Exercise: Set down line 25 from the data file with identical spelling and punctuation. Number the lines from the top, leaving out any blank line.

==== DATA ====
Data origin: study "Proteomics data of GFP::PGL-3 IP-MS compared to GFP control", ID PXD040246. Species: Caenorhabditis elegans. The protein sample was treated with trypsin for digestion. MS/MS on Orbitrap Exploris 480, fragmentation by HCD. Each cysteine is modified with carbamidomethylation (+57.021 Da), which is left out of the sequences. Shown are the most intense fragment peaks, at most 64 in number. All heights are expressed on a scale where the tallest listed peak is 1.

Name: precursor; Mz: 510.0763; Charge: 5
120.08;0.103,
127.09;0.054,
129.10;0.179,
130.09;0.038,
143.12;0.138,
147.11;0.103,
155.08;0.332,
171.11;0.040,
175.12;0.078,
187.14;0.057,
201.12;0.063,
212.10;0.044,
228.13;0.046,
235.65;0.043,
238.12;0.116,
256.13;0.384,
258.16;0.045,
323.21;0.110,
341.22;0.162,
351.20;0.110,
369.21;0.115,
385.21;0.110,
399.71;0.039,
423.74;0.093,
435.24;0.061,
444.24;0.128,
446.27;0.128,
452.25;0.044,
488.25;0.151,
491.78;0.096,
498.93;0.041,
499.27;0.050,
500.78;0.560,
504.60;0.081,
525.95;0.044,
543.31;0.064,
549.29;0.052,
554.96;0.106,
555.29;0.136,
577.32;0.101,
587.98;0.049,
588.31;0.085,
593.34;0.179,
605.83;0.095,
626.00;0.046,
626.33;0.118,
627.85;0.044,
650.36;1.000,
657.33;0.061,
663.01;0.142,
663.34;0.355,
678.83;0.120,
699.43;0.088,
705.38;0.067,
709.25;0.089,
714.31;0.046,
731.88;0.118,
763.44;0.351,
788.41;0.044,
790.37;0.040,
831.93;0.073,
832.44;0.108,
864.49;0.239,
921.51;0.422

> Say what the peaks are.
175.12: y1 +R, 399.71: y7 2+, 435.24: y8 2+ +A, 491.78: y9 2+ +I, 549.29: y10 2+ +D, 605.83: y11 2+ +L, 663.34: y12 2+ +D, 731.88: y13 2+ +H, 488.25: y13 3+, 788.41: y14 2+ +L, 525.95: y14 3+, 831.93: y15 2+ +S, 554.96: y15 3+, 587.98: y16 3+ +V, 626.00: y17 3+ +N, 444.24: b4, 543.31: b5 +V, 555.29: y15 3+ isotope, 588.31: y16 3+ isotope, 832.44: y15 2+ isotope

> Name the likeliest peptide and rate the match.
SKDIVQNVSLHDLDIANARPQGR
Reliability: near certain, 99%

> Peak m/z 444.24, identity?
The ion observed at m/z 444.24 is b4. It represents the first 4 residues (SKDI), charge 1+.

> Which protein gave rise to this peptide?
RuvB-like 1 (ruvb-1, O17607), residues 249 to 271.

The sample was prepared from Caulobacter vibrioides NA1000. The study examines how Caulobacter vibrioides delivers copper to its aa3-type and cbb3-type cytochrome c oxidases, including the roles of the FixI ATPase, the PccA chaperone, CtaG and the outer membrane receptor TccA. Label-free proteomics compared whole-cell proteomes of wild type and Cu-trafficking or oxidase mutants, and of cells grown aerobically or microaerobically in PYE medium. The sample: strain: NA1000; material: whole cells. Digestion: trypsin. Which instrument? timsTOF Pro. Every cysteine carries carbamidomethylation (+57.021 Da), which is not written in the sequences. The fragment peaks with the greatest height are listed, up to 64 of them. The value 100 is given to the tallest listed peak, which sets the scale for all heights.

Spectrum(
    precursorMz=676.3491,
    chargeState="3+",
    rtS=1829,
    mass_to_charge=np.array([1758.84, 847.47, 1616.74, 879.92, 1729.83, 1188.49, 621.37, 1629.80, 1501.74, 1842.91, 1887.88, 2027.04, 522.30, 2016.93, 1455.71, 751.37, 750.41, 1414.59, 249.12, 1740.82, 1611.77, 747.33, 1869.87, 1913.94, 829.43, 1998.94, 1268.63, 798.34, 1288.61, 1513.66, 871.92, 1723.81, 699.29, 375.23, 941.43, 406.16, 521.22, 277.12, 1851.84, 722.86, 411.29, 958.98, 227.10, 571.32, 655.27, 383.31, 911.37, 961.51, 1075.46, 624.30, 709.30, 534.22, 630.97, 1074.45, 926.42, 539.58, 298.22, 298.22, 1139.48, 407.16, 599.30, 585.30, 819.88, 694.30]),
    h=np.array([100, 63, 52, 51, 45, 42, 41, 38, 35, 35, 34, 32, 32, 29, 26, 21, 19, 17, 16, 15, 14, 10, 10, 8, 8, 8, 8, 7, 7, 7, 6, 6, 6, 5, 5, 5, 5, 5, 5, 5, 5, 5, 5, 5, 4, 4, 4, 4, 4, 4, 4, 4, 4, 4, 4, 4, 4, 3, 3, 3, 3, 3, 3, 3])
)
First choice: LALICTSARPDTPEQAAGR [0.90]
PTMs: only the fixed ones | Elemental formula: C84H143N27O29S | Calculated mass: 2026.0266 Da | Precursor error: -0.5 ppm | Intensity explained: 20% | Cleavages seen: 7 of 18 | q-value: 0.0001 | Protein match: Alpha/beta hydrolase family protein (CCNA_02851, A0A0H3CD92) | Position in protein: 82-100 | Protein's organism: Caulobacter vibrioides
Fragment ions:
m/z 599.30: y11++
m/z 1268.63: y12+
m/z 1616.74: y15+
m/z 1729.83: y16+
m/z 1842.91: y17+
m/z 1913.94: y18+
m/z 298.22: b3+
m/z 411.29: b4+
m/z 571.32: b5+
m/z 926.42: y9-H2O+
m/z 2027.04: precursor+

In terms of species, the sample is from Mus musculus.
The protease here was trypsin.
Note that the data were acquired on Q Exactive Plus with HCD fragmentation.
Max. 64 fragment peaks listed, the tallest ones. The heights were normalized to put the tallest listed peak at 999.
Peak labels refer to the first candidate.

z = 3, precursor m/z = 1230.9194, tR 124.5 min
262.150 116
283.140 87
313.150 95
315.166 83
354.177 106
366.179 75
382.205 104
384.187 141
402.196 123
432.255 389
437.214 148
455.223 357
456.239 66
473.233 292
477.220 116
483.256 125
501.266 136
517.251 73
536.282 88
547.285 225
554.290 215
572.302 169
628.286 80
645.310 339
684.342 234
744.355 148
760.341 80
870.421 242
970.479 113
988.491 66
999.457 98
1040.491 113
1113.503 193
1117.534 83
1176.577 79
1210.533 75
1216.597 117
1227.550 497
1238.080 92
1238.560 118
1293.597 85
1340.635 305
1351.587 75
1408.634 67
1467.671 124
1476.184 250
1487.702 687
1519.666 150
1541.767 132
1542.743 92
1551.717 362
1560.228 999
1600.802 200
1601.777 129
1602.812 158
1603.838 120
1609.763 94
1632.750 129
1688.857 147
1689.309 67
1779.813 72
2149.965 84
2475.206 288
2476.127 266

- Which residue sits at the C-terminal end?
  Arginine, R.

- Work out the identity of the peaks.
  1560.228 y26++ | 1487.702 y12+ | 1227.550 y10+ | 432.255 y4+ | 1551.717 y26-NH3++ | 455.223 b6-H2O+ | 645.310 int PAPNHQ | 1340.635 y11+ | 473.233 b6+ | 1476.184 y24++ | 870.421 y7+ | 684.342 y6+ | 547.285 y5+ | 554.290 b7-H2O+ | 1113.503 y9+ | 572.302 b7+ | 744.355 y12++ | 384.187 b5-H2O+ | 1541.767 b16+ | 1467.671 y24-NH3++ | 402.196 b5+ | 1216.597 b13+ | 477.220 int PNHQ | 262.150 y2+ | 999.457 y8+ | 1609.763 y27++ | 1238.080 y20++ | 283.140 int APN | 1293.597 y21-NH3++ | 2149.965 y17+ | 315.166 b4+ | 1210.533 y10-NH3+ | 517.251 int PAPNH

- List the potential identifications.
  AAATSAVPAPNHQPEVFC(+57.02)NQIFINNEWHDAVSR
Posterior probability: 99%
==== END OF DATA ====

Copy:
399.71;0.039,